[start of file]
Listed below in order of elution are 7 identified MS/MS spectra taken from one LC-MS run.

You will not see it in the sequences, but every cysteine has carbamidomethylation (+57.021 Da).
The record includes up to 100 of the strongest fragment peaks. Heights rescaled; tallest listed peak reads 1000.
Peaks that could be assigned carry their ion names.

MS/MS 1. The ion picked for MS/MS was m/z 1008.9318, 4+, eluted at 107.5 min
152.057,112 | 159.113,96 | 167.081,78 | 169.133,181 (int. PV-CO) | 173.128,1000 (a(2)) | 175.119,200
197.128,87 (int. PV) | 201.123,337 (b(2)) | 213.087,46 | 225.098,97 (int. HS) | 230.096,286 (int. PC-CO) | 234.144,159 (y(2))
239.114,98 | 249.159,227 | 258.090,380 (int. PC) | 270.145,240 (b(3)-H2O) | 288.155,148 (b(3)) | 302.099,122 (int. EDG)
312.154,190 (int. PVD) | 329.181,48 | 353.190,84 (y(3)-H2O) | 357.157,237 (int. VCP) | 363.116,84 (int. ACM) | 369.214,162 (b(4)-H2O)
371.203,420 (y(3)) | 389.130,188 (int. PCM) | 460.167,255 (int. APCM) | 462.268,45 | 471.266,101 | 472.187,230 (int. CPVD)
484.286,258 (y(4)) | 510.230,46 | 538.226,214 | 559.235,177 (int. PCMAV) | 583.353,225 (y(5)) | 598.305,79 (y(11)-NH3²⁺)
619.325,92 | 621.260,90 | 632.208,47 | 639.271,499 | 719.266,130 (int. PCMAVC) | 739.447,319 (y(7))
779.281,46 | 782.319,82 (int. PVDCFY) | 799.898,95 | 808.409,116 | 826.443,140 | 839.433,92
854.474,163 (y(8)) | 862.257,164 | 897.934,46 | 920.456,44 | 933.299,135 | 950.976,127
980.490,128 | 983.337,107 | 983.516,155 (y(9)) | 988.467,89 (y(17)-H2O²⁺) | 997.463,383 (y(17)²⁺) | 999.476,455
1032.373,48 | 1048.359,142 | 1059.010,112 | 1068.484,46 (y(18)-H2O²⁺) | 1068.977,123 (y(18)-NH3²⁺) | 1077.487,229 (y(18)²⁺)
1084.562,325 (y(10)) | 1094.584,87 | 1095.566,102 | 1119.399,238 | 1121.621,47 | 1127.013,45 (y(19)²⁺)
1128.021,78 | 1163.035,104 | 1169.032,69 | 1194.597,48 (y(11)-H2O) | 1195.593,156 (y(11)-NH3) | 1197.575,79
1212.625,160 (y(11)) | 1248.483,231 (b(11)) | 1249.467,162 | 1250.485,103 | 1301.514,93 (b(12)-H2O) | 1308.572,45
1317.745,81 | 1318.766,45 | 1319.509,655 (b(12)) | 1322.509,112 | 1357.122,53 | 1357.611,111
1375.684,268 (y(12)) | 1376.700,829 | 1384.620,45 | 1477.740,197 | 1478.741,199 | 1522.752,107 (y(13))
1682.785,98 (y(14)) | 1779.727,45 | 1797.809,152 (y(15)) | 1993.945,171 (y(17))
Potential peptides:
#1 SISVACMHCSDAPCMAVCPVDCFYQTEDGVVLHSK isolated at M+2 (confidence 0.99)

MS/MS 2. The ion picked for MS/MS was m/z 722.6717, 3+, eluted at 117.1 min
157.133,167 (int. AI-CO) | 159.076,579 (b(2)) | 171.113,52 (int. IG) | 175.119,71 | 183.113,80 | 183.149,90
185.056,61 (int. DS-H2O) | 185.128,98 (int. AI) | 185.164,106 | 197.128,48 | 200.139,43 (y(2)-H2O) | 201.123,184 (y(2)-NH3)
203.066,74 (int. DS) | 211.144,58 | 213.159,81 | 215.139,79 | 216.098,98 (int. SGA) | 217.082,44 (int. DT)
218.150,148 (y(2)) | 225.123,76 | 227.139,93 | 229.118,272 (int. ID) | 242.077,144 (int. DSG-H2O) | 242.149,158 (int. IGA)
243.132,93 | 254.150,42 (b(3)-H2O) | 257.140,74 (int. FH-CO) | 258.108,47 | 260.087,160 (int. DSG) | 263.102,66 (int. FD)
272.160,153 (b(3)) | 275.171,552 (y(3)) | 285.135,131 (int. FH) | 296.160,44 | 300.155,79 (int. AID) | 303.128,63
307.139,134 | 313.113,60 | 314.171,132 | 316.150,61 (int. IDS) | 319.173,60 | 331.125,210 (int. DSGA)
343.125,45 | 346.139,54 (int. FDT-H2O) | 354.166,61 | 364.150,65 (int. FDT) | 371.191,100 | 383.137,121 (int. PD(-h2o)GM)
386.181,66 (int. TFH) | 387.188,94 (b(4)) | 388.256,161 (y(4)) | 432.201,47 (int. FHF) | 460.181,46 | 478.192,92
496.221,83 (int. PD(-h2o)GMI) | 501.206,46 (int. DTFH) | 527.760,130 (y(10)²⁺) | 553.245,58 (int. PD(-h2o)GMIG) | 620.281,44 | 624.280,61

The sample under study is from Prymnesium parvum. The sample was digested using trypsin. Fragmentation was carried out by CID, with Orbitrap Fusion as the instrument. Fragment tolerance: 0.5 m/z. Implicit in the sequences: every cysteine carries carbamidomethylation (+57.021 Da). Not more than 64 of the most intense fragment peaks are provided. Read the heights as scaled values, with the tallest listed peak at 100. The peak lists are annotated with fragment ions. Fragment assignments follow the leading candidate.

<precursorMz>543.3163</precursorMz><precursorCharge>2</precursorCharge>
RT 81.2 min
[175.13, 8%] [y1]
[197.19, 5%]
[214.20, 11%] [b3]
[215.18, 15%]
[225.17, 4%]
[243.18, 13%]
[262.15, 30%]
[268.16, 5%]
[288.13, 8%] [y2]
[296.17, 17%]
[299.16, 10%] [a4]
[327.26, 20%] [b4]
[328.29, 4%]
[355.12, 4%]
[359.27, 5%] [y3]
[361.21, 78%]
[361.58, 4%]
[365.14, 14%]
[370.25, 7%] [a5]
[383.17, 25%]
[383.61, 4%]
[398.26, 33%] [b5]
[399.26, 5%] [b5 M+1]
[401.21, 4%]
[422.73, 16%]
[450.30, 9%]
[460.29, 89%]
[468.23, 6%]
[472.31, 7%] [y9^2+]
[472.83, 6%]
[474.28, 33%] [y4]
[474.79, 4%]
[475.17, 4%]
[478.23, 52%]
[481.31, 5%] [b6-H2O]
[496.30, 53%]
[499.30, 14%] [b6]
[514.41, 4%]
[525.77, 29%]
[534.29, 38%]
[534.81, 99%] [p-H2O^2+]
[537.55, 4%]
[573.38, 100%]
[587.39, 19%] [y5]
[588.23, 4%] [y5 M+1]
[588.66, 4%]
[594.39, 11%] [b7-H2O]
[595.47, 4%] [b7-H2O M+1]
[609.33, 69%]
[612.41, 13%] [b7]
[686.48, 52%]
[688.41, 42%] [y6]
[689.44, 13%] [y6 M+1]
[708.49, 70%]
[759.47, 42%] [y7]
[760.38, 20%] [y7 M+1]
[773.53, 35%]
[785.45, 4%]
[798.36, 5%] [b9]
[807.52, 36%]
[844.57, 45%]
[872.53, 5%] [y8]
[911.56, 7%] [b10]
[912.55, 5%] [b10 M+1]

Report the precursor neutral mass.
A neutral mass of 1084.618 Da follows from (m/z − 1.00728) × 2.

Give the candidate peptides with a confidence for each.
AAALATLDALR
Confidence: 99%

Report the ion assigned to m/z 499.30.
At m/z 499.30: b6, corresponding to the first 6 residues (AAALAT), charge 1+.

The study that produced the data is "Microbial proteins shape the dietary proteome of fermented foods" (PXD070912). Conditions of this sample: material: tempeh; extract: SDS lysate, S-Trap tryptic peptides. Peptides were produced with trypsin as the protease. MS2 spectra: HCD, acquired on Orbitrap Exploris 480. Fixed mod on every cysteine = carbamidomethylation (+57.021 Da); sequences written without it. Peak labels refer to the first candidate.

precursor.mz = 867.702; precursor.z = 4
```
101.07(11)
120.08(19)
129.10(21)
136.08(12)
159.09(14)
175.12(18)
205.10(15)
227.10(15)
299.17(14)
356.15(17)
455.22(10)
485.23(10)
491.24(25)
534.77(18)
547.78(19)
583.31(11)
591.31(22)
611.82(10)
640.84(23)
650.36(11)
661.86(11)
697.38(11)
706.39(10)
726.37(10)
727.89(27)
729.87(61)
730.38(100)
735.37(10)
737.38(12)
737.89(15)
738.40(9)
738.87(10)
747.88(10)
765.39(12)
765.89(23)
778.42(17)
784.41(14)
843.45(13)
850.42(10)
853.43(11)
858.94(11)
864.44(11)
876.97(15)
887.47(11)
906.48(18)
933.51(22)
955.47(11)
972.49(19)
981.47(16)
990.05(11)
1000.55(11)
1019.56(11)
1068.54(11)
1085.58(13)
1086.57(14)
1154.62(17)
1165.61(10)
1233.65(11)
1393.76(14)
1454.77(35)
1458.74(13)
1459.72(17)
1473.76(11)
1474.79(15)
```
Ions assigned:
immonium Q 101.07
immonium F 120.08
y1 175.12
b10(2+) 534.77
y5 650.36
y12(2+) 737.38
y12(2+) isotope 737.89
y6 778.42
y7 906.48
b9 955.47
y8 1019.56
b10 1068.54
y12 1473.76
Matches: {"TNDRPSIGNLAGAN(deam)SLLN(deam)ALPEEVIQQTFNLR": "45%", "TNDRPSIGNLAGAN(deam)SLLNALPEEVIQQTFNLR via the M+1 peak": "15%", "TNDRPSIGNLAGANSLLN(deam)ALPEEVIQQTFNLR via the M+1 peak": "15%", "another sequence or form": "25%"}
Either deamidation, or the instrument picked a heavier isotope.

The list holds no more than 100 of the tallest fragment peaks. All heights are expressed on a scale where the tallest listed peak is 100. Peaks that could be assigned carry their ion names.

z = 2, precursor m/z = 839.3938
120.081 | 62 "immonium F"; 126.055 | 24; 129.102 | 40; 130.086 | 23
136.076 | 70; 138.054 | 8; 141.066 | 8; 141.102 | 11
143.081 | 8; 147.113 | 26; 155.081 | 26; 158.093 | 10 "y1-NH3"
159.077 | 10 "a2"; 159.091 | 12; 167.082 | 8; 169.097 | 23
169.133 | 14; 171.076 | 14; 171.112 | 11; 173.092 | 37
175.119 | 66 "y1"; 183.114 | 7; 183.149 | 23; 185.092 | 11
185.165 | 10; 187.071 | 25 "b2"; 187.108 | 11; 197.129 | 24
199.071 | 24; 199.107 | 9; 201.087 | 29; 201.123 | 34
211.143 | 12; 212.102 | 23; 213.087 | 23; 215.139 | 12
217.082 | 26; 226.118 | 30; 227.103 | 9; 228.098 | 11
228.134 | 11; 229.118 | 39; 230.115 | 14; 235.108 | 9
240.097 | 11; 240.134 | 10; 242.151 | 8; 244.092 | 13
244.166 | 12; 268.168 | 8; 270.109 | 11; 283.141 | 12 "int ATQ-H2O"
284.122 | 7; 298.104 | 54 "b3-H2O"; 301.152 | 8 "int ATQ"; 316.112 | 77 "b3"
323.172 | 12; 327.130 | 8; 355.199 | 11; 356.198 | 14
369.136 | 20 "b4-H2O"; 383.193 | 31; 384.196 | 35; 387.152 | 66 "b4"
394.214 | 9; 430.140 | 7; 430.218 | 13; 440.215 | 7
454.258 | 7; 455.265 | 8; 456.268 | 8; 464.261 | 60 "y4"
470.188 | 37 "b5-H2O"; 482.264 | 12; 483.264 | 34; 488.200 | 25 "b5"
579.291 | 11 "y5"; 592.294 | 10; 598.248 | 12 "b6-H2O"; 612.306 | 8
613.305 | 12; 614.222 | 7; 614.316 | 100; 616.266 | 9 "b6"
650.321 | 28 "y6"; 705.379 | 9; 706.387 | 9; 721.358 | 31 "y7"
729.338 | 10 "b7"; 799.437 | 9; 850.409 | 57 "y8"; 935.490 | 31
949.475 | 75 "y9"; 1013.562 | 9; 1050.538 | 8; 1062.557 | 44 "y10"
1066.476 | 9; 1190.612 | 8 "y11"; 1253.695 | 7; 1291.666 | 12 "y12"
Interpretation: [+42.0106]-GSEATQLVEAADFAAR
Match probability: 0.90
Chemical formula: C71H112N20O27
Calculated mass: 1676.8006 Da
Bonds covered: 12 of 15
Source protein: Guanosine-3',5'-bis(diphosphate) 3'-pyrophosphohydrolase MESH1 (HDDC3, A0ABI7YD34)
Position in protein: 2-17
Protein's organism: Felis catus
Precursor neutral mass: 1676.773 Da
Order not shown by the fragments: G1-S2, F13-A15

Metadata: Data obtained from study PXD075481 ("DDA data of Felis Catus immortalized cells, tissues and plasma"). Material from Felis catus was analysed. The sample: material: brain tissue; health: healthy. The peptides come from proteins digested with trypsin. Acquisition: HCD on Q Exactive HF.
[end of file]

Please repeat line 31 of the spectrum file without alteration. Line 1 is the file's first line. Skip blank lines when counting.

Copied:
272.160,153 (b(3)) | 275.171,552 (y(3)) | 285.135,131 (int. FH) | 296.160,44 | 300.155,79 (int. AID) | 303.128,63